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British firm begins work on furnace dust recycling plant



   A groundbreaking ceremony was held in Gyeongju on Friday for a furnace dust recycling plant that can help South Korea cut back on zinc imports and costs of burying harmful electric arc furnace dusts (EAFD).

   The plant, which is being built by Britain's ZincOx Resources PLC in Gyeongju, 370 kilometers southeast of Seoul, will cost around US$250 million, with two recycling facilities to go online by April 2013, the Ministry of Knowledge Economy said.

   The first facility, expected to become operational by the end of this year, will be designed to handle 200,000 tons of waste per year, with the capacity to double once the plant in completed. The total of 400,000 tons that can be recycled at the ZincOx plant is equivalent to the EAFD produced by nine steel mills in the country that use electric arc furnaces.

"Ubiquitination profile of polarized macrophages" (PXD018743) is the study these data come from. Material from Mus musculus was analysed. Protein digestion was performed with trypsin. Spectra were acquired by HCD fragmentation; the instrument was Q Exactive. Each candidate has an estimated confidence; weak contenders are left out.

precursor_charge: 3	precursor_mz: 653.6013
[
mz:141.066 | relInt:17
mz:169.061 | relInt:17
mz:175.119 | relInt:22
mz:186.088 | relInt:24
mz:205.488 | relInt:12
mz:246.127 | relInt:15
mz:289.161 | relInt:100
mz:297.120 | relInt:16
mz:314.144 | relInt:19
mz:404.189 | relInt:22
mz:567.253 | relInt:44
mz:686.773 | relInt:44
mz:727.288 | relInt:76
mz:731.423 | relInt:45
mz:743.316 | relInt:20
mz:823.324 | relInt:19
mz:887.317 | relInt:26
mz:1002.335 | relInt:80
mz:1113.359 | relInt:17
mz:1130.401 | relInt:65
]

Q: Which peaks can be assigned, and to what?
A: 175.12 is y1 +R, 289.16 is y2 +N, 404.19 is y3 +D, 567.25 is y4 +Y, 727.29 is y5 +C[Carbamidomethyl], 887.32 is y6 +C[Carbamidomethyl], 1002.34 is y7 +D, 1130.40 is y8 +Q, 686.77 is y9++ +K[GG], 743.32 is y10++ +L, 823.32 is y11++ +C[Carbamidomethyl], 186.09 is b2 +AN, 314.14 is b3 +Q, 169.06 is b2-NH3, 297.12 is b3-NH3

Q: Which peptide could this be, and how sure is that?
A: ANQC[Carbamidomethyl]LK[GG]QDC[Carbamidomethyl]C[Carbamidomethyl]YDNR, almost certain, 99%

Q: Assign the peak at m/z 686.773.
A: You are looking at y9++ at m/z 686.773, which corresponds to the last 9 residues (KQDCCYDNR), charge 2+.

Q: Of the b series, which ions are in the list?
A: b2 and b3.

The dust made of heavy metals such as oxidized zinc and lead is classified as toxic waste that must be carefully buried at a cost of up to 60,000 won (US$53.7) per ton. The country spends an average of 18 billion won on burial each year.

   The ministry said that the plant could recover 56,000 tons of zinc per year that can save local steel mills around US$140 million in imports. It can also recycle 80,000 tons of zinc oxide and reduced iron, respectively.

   Regarding the investment by the British company, the ministry in charge of the country's industrial policies said follow-up investments could take place. It added that both the central and regional governments have pledged to give extensive tax breaks and a 50-year free lease on the land used. (Yonhap News)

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